Alex Magaisa, a UK-based law lecturer, says the move by Mnangagwa to set up an anti-crime department in his office is a clear violation of the constitution as it usurps the duties of the Zimbabwe Anti-Corruption Commission (ZACC) and the NPA.

“Having diagnosed the problem [of corruption], it is important for Mnangagwa to find the correct solution within the confines of the law. That solution must, therefore, be based on a solid legal foundation. It must be consistent with constitutionalism and the rule of law. It must not undermine the constitution and established constitutional principles and values,” Magaisa said.

He added that in the absence of specific legal authority, “it can be concluded that the special unit has been established by presidential decree, itself a hallmark of arbitrary rule”.

Veritas, a legal and legislative watchdog, also concluded that prosecutors were right in refusing to take orders from the unit in Mnangagwa’s office.

“It seems that the prosecutors are protesting against instructions being given to them by a Special Anti-Corruption Unit, not by the Prosecutor-General and his deputies in the NPA,” Veritas pointed in its weekly legal commentary.

“So if the Unit is a separate body independent of the NPA, then prosecutors can legitimately object to being given instructions by it ‒ indeed they ought to do so because the Constitution says they should take instructions only from the Prosecutor-General,” it added.

Mnangagwa, who for a long time headed a faction that was seen as preparing to take over power from an aged Mugabe, used his position as the country’s justice minister to fill up the judiciary with individuals loyal to him, even it meant they were not the best candidates.

“He personally interviewed most of the judges when he was still justice minister before recommending them to Mugabe for appointment to the bench, so most of them are very loyal to him since he personally invited them to the bench,” a senior lawyer that politely turned down one such invitation told TRT World. 

“Suggestions that Mnangagwa is a ‘legally illiterate lawyer’ are wrong. He is a very astute lawyer, who chooses to do the wrong things when it best suits him,” added the lawyer who requested anonymity for fear of victimisation.

Mnangagwa himself has in the past boasted about how he was the legal brain behind Mugabe’s 2008 comeback after an electoral defeat at the hands of the late opposition leader Morgan Tsvangirai.

A few days before the new constitution came into effect in 2013, Mugabe – on the advice of Mnangagwa – hurriedly appointed six judges to the High Court and another one to the Supreme Court before the clause that require a cumbersome appointment process took effect. A few other loyalists were smuggled on to the bench in 2015 when Mugabe appointed nine judges under the new arrangement that requires the JSC to conduct public interviews for all senior judicial posts.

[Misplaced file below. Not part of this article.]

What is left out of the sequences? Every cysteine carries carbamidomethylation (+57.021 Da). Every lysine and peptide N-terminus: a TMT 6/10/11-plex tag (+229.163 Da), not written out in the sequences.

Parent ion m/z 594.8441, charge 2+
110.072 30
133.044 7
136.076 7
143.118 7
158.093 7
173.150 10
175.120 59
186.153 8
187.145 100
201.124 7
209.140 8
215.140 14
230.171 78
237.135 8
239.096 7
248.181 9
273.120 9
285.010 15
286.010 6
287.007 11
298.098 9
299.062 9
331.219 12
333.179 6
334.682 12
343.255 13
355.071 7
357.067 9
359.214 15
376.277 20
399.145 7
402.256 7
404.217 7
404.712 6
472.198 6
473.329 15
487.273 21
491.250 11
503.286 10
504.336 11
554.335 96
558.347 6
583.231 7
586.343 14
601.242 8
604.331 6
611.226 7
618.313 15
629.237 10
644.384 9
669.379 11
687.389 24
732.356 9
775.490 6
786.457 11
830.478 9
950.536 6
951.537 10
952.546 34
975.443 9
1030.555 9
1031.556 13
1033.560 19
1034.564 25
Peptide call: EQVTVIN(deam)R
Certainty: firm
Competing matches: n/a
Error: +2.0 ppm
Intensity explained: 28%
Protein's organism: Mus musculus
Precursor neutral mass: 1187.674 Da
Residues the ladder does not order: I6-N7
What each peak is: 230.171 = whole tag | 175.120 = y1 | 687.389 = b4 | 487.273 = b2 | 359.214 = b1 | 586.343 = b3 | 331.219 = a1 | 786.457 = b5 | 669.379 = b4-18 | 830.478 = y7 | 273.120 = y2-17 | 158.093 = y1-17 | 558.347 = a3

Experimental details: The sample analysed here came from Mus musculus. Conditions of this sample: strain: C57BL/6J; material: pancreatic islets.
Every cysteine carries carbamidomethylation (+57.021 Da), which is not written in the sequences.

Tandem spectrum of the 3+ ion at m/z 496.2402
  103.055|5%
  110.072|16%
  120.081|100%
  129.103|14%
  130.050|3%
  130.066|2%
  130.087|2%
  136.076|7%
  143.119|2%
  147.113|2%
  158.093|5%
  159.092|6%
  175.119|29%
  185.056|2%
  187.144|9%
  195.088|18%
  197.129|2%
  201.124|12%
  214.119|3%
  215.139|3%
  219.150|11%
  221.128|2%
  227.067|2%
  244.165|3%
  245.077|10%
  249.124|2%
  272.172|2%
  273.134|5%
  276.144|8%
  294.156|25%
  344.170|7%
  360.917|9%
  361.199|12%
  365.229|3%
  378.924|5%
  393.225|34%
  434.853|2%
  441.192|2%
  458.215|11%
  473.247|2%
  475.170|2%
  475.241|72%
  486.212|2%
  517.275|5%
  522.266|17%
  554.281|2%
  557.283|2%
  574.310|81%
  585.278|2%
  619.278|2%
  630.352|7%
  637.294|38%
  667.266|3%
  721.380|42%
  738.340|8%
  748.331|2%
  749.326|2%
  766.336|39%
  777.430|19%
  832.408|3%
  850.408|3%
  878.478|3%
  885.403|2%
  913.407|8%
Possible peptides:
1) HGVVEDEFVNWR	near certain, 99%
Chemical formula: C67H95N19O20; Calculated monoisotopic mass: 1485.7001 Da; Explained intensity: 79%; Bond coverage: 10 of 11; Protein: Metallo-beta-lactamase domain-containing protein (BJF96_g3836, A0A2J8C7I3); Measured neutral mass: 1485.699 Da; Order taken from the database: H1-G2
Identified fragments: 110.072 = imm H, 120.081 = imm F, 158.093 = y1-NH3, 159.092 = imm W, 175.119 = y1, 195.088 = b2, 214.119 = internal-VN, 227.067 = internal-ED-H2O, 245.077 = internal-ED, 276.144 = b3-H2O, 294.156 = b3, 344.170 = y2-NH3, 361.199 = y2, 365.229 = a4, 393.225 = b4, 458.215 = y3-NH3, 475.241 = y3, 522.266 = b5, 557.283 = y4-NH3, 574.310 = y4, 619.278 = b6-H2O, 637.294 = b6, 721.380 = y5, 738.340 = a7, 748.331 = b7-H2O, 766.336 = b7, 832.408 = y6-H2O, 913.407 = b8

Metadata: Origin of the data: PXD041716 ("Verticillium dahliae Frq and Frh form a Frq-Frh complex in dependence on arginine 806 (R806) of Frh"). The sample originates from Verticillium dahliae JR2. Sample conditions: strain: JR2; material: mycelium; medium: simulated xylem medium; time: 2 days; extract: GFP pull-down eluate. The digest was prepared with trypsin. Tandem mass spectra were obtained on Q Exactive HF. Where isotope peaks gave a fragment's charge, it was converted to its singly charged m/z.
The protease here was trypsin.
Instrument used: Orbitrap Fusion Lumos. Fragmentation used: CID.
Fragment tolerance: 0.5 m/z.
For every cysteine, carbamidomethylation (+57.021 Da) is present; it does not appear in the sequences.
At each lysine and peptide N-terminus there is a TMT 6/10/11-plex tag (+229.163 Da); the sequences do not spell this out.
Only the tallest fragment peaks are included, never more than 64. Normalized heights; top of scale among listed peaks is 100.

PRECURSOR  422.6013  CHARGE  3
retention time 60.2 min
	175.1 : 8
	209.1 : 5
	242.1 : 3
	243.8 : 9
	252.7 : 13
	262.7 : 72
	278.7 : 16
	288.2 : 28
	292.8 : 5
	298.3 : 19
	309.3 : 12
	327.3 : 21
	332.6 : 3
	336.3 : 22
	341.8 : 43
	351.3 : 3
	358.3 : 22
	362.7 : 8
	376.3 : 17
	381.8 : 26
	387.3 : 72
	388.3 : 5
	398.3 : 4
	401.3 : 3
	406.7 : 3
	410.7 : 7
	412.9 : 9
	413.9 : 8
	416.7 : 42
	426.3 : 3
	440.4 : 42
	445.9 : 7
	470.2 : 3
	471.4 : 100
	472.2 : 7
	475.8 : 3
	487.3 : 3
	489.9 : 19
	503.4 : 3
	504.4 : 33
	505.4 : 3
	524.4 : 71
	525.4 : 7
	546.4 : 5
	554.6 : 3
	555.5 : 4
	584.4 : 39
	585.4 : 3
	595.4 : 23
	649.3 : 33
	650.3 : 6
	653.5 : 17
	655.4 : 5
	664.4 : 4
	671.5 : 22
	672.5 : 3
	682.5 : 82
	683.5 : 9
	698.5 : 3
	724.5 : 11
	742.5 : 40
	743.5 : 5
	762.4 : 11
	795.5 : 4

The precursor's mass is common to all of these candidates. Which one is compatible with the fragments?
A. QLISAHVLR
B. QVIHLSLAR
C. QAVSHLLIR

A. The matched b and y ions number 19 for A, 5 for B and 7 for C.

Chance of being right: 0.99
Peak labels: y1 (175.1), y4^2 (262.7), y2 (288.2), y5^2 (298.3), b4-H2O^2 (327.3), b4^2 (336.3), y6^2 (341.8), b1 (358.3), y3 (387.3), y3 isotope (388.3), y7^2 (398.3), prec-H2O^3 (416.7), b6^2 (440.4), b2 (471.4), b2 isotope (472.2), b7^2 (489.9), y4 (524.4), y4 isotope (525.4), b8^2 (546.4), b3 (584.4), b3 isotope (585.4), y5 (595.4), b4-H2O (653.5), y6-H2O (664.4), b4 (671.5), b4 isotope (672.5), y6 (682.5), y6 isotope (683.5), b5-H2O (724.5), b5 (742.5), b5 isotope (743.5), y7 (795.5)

The appointment of a new Chief Justice in 2017 caused a huge legal uproarafter Mnangagwa unsuccessfully tried to push a candidate of his own choice, current Judge President (head of the High Court) George Chiweshe, to the pinnacle of the country’s judiciary.

The war veteran Judge President (Chiweshe) is a former military judge who continued to get promotions in the army even when he was serving in the judiciary. During the liberation war, in which most relationships were cemented, Chiweshe – under nom de guerre ’Yasser Arafat’ – deputised now Vice President Constantino Chiwenga, the general who led the coup that toppled Mugabe. The controversial judge presided over the 2008 elections fiasco, when he withheld presidential election results for a record five weeks after Mugabe had lost, until Mnangagwa had worked out a legal comeback route for the embattled ruler.

Chiweshe is also one of the two judges that passed judgements which served to sanitise the coup that toppled Mugabe. The other one was Justice Charles Hungwe, also a war veteran, who was the founding chairperson of the Zimbabwe National Liberation War Veterans Association in 1990.

After failing to get Chiweshe appointed Chief Justice, an unhappy Mnangagwa successfully pushed for a constitutional amendment to give the president powers to appoint a person of his choice to head the judiciary. The resulting amendment is being challenged before the Constitutional Court.

The amendment gives him power to handpick the Chief Justice, the Deputy Chief Justice and the Judge President when the current Chief Justice Luke Malaba reaches the fixed retirement age of 70 in 2021. This will be just in time for the 2023 elections.

Mnangagwa and his ZANU-PF appear to have carefully studied Justice Enjoined, a report published by the Robert F. Kennedy Memorial Centre for Human Rights in 1992 on the sorry state of the judiciary in Kenya, and adopted – warts and all – the strategy of former president Daniel arap Moi and his KANU party in their final years in power. It was a strategy that gave Kenya a travesty of a judiciary, which existed primarily to serve the political and economic interests of the executive and the ruling elite. – TRT World